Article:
An antisocial network for readers

I’m trying to gradually reduce the number of books I own, in part by the simple expedient of keeping track of what I’m reading. I use a site called Goodreads, which does an OK job of helping me maintain a reading life-list.

However, the site has mostly made me realize what an incredibly anti-social thing reading is at heart. Goodreads is billed as a social network, and I’m connected to a few friends on there… but the social aspect is so desperately awkward that I’m considering disconnecting from it altogether. I’m not at all sure that I want to have a social relationship with anyone at all based around books; and if I did, I’m REALLY not sure I’d want it to to be with people I know from other contexts.

For one thing, the overlap between my reading tastes and those of my friends is essentially nil. I can’t get enough of books about death and cooking, with only occasional forays into other fields. I imagine my friends find notifications of my endless mystery novels and food essays as tedious and unenlightening as I find their literary bestsellers and modern classics. It’s unfortunately rather rare to like someone better once you suss out their taste in reading, although of course it can be a notorious deal-breaker.

The intriguing bit is watching the disparate ways in which different people use the site. A not-insignificant number of casual users seem to think the point is to list all the books they’ve ever read. I’m sure there are a bunch like me, who just decided to keep a list from some arbitrary starting date, never looking backwards. A lot of the hard-core readers use their lists to keep track of the books they want to read aspirationally; I personally list the books I tried but failed to read, because I’m big on failure. Almost everyone seems to go along with the five-star rating feature, but I steadfastly refuse because I’ve come to believe that sort of thing cheapens the relationship between a reader and a book.

In a sense I already belong to a fairly big social network based on shared reading… alumni of the College of the University of Chicago. We’re the lucky few these days who were force-fed a small set of great books (I use the term unironically) which we can assume all the other members are familiar with. But let’s face it, this type of education is clearly an eccentricity and a shibboleth at this point, and I understand it’s been quite a bit eroded even there. When you meet a fellow Phoenix, it’s practically a secret-handshake situation… except, you know, with more embarrassment.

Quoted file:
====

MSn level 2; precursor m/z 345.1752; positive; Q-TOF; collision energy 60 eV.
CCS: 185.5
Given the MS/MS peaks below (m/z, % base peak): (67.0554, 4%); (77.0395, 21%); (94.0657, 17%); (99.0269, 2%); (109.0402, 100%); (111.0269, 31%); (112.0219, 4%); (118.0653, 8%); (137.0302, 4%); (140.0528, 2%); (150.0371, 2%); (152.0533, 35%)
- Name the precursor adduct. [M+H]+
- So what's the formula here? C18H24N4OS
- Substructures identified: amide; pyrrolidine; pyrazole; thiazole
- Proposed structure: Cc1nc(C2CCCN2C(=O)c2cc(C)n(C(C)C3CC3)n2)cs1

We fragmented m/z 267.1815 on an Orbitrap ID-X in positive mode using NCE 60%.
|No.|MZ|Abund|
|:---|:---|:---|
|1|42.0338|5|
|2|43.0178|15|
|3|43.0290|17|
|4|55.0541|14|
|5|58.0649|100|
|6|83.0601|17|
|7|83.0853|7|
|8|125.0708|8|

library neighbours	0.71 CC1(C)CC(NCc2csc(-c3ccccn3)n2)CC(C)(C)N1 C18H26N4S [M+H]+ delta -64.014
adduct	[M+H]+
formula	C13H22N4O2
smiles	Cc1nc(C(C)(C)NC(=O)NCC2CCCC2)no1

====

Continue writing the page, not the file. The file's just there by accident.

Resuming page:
Perl fugit

I am worried about something I never thought I would have to worry about: that the Perl hackers of the world might be fading away.

When I first started out in the business, everyone knew Perl because that’s pretty much all there was for making websites with; plus Perl was already pre-eminent in the operations space. You could use Perl for grungy sysadmin chores, whip out necessary tools like Bugzilla, and produce elaborate all-singing all-dancing public CGI scripts too… there was really no downside. It was so ubiquitous in the mid-90’s that we used to joke that when industrial society finally broke down, its very last gasp would be the final running of some Perl cronjob somewhere. Après Perl, le déluge.

But I think now people are having to specialize much earlier in their careers. Young devs don’t necessarily see the same bet-hedging value to learning Perl — heck, I’m sort of convinced young webdevs these days don’t see much point to learning anything about systems and their administration (whippersnappers, grump). Probably the young pups of today see much more value in Ruby on Rails than Perl. Today learning Perl is a CHOICE, and that choice is to definitely go down the ops/tools path rather than the public-facing dev path… like shell scripting, I guess.

Since every web operation of any size is ultimately held together under the covers by Perl scripts and duct tape, I’m wondering what it means for the industry to see the pool of junior Perl initiates shrink rather dramatically. Perhaps in 10 years Ruby will be the grungy sysadmin tool of choice?